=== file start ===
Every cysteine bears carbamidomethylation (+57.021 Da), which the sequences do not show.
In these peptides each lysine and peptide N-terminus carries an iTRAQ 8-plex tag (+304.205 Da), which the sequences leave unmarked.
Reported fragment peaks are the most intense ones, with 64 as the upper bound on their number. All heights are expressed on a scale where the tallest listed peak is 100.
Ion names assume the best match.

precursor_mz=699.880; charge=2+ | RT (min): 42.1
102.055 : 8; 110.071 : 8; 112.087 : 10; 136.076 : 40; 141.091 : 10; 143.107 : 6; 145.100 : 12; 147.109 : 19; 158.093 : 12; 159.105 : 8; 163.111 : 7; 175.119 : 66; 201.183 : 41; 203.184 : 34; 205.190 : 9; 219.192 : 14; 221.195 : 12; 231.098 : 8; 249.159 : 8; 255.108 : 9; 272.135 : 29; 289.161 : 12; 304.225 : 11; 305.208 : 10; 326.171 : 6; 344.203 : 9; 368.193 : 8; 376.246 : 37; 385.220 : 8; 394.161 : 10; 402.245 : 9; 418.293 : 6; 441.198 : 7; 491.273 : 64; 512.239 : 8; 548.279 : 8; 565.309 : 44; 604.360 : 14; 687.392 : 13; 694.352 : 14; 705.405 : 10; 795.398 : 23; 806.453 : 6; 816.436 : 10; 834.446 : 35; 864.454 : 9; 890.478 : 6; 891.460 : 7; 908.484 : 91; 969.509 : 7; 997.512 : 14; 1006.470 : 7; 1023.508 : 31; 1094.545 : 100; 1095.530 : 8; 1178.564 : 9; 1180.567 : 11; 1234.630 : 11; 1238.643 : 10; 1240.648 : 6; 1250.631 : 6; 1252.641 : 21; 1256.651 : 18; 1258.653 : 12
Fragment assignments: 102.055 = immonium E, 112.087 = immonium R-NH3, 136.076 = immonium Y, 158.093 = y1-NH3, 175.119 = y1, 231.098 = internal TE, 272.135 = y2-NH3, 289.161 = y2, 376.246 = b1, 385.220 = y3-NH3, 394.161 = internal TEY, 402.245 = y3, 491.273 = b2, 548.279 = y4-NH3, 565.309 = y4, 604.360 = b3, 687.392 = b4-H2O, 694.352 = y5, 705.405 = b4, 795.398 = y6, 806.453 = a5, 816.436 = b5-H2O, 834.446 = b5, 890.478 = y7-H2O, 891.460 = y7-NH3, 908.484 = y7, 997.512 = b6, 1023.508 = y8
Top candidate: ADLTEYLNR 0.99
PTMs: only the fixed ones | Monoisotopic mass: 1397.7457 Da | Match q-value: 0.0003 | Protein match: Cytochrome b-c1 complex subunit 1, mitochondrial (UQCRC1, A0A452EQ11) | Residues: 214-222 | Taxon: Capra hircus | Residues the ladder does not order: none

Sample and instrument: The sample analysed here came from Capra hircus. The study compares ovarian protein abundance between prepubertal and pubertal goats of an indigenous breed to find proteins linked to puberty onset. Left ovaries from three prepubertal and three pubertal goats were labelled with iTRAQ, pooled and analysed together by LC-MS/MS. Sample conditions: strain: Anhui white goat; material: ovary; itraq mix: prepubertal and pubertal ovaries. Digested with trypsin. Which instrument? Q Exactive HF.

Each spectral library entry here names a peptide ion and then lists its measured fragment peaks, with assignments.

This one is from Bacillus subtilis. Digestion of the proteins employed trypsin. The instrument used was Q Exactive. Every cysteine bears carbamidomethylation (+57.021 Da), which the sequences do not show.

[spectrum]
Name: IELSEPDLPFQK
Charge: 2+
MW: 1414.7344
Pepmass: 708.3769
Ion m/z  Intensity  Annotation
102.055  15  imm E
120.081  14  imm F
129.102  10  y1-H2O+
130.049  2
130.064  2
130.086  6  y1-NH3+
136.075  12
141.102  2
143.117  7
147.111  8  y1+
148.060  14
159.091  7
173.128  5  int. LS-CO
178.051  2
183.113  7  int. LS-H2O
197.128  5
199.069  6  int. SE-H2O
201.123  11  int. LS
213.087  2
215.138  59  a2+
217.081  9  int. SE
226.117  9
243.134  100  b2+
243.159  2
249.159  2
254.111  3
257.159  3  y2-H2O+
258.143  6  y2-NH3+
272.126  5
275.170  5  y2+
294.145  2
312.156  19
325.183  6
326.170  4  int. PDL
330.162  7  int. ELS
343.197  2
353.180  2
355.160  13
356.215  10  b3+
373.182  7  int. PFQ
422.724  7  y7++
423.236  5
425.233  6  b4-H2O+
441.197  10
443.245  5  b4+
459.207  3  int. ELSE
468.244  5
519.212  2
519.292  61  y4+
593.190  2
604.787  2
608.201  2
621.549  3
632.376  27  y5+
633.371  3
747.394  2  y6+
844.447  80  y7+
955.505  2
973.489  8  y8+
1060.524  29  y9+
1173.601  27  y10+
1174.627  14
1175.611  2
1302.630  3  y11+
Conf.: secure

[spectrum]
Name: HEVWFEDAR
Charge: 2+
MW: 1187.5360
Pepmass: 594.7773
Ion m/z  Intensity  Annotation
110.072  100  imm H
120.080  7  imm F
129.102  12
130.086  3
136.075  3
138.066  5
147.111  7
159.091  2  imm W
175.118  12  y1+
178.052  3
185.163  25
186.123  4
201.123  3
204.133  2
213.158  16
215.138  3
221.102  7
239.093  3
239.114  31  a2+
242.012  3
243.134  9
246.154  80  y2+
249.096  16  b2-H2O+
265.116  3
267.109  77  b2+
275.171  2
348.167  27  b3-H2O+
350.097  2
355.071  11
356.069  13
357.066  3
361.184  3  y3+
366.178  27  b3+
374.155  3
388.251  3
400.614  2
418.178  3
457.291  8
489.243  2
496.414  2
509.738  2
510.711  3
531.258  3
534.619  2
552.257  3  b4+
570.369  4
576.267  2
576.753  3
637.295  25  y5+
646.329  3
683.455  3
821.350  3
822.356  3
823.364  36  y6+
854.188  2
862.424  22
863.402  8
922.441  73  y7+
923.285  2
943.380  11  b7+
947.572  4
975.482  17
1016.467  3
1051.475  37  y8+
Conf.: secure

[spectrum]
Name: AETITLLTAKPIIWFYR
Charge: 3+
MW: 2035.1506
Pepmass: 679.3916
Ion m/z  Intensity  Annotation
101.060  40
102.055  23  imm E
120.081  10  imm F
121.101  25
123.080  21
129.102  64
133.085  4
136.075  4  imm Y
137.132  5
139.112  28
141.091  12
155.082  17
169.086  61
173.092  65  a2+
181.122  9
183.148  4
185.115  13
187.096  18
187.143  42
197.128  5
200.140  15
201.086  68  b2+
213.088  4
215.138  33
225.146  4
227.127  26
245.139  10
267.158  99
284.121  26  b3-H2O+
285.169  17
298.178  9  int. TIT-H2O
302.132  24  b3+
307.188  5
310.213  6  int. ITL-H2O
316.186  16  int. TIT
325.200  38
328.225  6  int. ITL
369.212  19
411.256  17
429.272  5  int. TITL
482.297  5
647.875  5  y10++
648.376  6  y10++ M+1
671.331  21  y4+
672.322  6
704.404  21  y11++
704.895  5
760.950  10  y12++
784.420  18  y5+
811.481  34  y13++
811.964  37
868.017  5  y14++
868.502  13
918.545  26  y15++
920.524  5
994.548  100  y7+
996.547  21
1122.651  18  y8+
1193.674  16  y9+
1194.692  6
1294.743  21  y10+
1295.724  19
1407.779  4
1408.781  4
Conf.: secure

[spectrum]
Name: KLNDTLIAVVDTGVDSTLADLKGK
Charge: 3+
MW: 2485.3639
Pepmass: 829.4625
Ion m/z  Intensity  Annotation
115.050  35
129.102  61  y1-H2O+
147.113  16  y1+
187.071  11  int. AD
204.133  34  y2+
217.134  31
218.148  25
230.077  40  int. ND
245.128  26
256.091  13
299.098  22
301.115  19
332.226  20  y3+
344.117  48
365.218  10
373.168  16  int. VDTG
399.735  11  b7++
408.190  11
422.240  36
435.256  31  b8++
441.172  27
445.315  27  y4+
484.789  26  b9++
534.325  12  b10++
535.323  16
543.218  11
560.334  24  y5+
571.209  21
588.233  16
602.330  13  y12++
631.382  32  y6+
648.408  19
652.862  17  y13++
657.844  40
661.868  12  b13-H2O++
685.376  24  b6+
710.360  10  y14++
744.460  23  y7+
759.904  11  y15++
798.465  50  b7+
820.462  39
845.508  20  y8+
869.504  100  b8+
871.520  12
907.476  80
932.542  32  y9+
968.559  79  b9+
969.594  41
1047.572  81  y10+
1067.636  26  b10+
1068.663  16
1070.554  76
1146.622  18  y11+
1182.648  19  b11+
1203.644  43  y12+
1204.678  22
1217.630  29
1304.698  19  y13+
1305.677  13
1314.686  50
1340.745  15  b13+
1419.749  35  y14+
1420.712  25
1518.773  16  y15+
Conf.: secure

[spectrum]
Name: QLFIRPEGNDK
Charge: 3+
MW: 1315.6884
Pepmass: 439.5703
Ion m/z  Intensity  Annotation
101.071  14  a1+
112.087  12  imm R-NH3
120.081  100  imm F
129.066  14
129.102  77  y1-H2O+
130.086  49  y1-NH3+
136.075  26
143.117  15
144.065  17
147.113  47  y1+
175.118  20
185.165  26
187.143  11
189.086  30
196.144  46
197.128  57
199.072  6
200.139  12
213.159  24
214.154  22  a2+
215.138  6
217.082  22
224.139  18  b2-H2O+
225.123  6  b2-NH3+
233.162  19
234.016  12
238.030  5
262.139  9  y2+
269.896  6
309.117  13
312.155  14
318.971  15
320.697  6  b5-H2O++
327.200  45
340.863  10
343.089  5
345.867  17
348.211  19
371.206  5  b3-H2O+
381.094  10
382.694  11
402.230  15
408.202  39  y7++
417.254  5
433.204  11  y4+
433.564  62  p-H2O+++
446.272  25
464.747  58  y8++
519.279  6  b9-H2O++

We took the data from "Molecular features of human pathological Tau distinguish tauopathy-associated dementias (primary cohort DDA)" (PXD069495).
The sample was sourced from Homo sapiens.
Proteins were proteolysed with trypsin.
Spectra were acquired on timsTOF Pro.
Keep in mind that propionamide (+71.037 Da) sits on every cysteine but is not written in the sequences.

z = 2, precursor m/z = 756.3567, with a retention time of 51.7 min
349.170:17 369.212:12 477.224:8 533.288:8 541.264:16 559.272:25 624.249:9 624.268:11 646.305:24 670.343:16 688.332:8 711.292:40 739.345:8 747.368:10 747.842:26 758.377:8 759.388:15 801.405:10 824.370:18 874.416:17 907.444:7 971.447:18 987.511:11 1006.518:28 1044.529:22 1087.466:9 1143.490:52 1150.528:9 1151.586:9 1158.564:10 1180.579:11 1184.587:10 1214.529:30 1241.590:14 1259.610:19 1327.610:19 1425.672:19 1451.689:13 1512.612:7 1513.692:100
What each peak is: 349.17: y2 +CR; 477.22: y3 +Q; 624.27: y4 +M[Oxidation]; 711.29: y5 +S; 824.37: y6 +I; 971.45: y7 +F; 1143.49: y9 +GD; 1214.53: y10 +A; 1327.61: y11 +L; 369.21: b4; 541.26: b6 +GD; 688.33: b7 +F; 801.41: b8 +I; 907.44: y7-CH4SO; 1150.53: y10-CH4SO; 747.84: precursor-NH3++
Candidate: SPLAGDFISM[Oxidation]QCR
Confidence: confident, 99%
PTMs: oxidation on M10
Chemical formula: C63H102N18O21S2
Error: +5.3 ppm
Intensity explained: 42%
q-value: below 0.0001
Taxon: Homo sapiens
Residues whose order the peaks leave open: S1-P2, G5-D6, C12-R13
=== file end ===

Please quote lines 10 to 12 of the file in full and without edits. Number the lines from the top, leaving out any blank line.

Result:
Sample and instrument: The sample analysed here came from Capra hircus. The study compares ovarian protein abundance between prepubertal and pubertal goats of an indigenous breed to find proteins linked to puberty onset. Left ovaries from three prepubertal and three pubertal goats were labelled with iTRAQ, pooled and analysed together by LC-MS/MS. Sample conditions: strain: Anhui white goat; material: ovary; itraq mix: prepubertal and pubertal ovaries. Digested with trypsin. Which instrument? Q Exactive HF.

Each spectral library entry here names a peptide ion and then lists its measured fragment peaks, with assignments.

This one is from Bacillus subtilis. Digestion of the proteins employed trypsin. The instrument used was Q Exactive. Every cysteine bears carbamidomethylation (+57.021 Da), which the sequences do not show.